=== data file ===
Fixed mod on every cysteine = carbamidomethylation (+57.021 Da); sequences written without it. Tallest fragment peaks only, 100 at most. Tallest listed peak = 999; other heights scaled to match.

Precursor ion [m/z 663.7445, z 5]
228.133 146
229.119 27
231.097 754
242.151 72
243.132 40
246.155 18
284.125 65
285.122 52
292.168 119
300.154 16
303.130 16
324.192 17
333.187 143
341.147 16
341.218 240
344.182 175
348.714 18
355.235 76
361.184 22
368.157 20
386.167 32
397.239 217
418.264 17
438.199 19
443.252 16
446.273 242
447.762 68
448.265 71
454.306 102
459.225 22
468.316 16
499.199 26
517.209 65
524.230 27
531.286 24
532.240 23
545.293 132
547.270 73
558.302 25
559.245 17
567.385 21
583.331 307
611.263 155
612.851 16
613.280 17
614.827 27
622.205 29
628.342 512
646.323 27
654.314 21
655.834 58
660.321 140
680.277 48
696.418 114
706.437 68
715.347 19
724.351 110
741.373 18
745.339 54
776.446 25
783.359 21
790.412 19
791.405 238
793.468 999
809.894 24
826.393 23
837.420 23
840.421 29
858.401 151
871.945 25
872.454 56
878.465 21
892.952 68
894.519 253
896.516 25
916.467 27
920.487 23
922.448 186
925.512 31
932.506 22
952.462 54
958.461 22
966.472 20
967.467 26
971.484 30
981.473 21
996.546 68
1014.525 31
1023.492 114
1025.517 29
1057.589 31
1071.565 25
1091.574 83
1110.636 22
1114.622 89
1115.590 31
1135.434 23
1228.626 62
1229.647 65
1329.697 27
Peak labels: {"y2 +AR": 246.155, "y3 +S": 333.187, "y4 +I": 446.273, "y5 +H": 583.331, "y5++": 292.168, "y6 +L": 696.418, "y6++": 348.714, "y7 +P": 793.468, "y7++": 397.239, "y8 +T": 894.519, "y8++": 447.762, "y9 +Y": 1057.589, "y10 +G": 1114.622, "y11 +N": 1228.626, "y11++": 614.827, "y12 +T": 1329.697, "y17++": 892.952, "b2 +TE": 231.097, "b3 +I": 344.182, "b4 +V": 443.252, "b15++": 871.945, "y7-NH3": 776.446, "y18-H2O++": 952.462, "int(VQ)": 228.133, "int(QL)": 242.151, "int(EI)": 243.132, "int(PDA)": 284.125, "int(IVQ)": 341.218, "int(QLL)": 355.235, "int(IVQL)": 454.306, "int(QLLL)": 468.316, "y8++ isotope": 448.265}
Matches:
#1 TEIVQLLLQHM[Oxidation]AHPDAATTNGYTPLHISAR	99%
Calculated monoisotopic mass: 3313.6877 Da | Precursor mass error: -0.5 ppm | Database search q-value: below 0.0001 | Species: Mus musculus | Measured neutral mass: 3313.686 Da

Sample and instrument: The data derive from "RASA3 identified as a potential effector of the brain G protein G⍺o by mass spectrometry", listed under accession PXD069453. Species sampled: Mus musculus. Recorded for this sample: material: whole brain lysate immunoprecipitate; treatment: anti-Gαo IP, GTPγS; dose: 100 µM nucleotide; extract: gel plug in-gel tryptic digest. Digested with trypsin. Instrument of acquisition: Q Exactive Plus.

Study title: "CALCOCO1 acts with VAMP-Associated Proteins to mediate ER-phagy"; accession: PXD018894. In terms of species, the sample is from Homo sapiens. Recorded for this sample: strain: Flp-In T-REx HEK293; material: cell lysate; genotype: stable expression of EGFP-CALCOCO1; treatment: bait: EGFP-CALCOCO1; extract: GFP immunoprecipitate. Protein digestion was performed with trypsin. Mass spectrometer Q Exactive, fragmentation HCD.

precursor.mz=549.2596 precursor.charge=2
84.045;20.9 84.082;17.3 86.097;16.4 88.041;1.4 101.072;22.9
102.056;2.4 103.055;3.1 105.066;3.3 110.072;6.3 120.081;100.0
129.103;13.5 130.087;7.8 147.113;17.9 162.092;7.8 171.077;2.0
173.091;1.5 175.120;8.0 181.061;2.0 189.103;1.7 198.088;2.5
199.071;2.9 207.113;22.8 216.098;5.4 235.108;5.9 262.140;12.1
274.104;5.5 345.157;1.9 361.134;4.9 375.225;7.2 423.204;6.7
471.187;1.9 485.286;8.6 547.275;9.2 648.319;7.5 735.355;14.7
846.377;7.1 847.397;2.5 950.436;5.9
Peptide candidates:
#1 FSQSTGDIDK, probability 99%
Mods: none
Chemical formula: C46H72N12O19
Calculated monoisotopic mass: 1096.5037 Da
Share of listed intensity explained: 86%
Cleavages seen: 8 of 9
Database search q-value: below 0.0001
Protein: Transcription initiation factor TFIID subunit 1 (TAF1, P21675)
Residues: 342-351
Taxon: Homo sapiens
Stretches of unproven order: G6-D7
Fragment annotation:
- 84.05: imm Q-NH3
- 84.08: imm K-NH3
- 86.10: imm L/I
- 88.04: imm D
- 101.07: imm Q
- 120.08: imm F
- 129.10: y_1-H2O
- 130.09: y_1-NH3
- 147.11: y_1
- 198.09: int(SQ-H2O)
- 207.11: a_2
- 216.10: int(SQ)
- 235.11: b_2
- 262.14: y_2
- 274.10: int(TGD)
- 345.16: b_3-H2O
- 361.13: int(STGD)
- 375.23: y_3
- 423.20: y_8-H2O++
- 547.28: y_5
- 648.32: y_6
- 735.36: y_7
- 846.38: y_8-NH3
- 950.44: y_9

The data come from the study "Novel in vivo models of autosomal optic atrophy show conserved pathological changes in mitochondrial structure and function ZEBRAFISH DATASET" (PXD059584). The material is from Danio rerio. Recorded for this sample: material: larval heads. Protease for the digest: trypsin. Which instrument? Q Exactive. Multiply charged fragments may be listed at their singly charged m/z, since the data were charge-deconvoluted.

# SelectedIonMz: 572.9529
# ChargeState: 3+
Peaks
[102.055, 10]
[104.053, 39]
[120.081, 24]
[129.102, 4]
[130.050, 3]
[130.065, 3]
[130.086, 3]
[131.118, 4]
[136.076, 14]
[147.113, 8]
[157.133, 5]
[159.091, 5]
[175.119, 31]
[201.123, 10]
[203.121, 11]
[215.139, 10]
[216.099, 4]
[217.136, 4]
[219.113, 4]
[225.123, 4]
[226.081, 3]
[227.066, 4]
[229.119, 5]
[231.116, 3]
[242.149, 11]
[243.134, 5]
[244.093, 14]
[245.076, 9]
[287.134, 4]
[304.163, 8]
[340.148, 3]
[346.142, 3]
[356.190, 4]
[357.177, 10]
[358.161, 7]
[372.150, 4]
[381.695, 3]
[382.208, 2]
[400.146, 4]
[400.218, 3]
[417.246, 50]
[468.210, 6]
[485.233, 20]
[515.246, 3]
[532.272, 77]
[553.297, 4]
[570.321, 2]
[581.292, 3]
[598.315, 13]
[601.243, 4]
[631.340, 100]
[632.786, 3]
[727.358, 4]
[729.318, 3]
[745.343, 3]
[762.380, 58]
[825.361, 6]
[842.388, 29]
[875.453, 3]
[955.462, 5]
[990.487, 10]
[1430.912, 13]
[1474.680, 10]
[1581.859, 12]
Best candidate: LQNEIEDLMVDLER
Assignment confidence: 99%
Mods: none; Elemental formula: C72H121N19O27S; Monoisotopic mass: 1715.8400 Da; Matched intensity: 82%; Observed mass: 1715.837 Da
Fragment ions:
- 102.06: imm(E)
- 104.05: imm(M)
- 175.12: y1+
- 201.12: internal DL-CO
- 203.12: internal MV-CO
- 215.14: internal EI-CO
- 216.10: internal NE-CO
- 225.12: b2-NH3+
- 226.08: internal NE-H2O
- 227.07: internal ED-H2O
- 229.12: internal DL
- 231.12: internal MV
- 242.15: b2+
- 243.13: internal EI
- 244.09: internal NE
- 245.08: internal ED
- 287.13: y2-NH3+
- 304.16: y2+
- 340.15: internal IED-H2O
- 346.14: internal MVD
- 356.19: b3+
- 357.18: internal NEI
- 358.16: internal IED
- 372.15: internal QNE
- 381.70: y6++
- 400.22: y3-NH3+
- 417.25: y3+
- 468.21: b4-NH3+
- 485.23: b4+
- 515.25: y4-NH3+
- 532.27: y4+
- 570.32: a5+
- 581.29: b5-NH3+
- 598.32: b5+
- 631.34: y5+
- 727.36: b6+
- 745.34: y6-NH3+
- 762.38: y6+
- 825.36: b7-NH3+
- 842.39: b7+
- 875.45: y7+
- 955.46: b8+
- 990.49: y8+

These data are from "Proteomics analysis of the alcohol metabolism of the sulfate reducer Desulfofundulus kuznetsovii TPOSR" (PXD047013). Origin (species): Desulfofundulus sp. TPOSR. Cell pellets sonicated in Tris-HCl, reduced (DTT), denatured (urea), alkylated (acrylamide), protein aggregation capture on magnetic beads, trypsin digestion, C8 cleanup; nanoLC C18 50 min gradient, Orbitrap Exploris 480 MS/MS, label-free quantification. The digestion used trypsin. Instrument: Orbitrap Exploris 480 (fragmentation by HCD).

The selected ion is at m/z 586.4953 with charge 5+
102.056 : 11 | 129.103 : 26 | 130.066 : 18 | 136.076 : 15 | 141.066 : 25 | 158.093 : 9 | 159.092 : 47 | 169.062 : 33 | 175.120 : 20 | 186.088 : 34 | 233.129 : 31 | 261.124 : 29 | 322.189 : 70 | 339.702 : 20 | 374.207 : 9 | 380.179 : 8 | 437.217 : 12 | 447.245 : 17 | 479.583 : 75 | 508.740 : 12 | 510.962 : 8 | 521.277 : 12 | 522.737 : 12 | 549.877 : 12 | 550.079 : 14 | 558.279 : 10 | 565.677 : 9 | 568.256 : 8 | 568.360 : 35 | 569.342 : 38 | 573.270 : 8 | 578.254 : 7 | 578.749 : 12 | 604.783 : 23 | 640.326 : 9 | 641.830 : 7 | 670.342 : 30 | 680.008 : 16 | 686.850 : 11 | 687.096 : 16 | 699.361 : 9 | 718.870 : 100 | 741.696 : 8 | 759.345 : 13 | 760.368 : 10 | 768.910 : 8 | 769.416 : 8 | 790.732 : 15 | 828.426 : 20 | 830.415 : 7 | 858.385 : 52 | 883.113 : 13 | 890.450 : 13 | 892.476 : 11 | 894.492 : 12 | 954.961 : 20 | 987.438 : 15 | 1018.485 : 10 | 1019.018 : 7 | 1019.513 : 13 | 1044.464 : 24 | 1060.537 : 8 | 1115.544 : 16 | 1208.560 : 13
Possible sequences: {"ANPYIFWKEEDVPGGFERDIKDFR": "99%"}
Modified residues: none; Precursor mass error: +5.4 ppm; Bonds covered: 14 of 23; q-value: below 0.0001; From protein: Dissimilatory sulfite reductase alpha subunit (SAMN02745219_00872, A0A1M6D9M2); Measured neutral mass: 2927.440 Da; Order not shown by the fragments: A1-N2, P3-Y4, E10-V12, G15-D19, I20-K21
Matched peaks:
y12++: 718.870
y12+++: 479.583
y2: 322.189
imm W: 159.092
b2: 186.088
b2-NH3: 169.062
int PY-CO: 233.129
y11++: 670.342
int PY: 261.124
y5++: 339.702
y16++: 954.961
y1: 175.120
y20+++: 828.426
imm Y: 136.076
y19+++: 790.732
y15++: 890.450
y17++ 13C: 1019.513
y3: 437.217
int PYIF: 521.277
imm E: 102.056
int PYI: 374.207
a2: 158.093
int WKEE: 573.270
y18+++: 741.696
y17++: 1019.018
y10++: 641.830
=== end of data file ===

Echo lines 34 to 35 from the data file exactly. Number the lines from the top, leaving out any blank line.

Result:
499.199 26
517.209 65